2-minute read

Good afternoon,

There was encouraging news last week for Austin, with the announcement of Amazon’s 1,000-job Pflugerville fulfillment center, and the June unemployment rate falling to 7.5%. However, last month’s unemployment is still more than triple where we were before the pandemic began in February (2.6%).

With high unemployment and relatively few job openings, there’s also a significant cut in benefit payments coming next week when the $600/week Federal Pandemic Unemployment Compensation stipend ends. This cut will be felt hardest by the +75% of Travis County residents who previously earned less than $50,000. Workforce Solutions Capital Area is here to help connect local people to agile, rapid job training and supports — such as childcare, transportation, and employment services.

This cut will be felt hardest by the +75% of Travis County residents who previously earned less than $50,000.

Below, you’ll find the latest unemployment data for Texas and quickly catch up on policy changes and reemployment funding outlook. Please let me know if you have any questions.

In partnership, Tamara


Austin unemployment rate continues to fall, but jobs outlook remains cloudy, as unemployment reaches 7.5% in June 2020

According to the latest figures released by TWC on 7/16, the unemployment rate for Texas (8.9%) is below the national unemployment rate (11.2%).

  • June unemployment in the Capital Area/Travis Co decreased from 11.6% in May, to 7.6% in June, representing 55,642 residents who have applied for jobless benefits.
  • The overall June Austin-Round Rock MSA rate is slightly lower at 7.5%, or 90,887 jobless residents.
  • Read more in our Newsroom.

Austin/Travis County by the numbers:

Non-traditional claimants typically ineligible for unemployment benefits (such as self-employed, independent, gig, and contract workers) are represented in the below data.

  • 24,875 new job ads were posted in Austin MSA in June.
    • Top hiring occupation groups include food service, retail, and accommodation (5,141); IT (4,449); and skilled trade and manufacturing (3,617).
  • In line with bar closures ordered by the Governor, Austin’s accommodation industry has seen a 32% decrease in job postings since the end of June.
  • 40+ employers have registered to participate in our next virtual job fair scheduled for July 23.
  • 28 employers joined for our last virtual career fair, hiring for 187 open positions. 
  • Our published report features employment data from June 1 – 31 by occupation and demographic for Capital Area/Travis Co.


Catch up quick: COVID-19 workforce policy and funding changes

Here’s the latest scheduled effective dates and why they matter:

Unemployment benefits policy: I anticipate these scheduled policy changes will dramatically increase the number of unemployed workers seeking our job matching and training services.

  • July 25 is the cutoff date for Federal Pandemic Unemployment Compensation (FPUC) program benefits, which provides an additional $600 per week on top of the state’s standard unemployment payments, which can amount from $69-$521 per week, depending on an applicant’s former income.
    • The $600/wk decrease in benefits payments will be felt more acutely by the +75% of unemployed Travis Co residents who previously earned less than $50,000 per year.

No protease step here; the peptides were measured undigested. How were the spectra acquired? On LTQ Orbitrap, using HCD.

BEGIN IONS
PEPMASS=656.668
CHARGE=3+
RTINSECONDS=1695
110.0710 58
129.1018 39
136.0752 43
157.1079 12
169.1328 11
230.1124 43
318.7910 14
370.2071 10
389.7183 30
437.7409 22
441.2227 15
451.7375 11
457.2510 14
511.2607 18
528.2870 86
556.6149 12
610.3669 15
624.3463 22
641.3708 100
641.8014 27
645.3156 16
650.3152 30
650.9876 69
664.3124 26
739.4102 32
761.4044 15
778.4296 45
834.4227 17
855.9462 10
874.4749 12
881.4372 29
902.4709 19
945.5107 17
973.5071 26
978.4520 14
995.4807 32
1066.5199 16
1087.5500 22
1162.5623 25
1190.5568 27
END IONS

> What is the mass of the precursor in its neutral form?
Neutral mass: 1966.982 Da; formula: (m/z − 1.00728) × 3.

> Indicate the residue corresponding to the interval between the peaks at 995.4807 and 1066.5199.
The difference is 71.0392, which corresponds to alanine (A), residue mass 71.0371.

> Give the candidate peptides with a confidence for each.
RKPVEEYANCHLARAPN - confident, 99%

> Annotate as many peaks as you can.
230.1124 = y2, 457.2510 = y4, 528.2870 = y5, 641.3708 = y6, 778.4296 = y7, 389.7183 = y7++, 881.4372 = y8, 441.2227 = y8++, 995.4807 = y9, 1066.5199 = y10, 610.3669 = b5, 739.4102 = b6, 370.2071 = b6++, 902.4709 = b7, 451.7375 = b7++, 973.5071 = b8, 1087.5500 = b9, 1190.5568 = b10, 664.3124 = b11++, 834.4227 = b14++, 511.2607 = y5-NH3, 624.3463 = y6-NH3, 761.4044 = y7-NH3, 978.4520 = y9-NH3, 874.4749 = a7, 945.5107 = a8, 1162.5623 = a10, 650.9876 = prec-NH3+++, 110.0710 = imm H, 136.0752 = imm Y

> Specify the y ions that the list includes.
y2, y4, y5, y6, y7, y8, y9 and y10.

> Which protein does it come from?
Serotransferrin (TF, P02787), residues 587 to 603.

• Work-search requirements, where Texans must be actively searching for a job in order to receive benefits, has been delayed due to the rise in COVID-19 cases. TWC will revisit late July.
  • A Goldman Sachs survey showed 84% of small businesses that tapped the taxpayer-funded Paycheck Protection Program expect to run out of money by the first week of August, putting added pressure on employer payrolls.

Child care policy: We continue to respond to a high call volume from parents who are trying to get back to work, while the rise in COVID-19 cases in the state has led to additional measures to ensure the safety of child care providers, parents, and children.

  • A required two-week notice for all requests to transfer children to another child care provider was implemented by WFS as of June 29.
    • WFS put a halt on all transfers to thoroughly review each request starting June 22 due to increasing public health concerns.
  • The reinstatement of absence tracking scheduled for July 20 has been put on hold,given the recent uptick in COVID-19 cases in the state.
    • Children in subsidized child care programs are generally allowed 40 unexplained absences during a year. When it’s reinstated, all children’s absences will be reset to zero due to the disruption of COVID.
  • FDA issued a warning to consumers and healthcare providers about a sharp increase in hand sanitizer products that are labeled as containing ethanol (also known as ethyl alcohol) but have tested positive for methanol contamination.


Amid significant increase in demand for reemployment services, one of Workforce Solutions Capital Area’s most significant funding sources is to be slashed 15%

The Workforce Innovation & Opportunity Act (WIOA) program — one of WFS’s most prominent funding sources — is set to be reduced for FY21 by 15.1% on October 1, in about three months.

  • Offered at no cost for participants, this program was designed to give job seekers personalized support and training needed to find a job.
  • Federal funding for this services is determined by regional economic health from June 2018 to July 2019.
  • To ensure trainees find jobs, WIOA provides funding for training in occupations with proven earning potential in growing industries in Travis Co, such as auto mechanics, computer support specialists, and nurses.
  • Low-income adult workers and laid-off workers living in Travis Co, who are usually eligible for WIOA and are most impacted by the pandemic, will be more so affected as our capacity to support them decreases.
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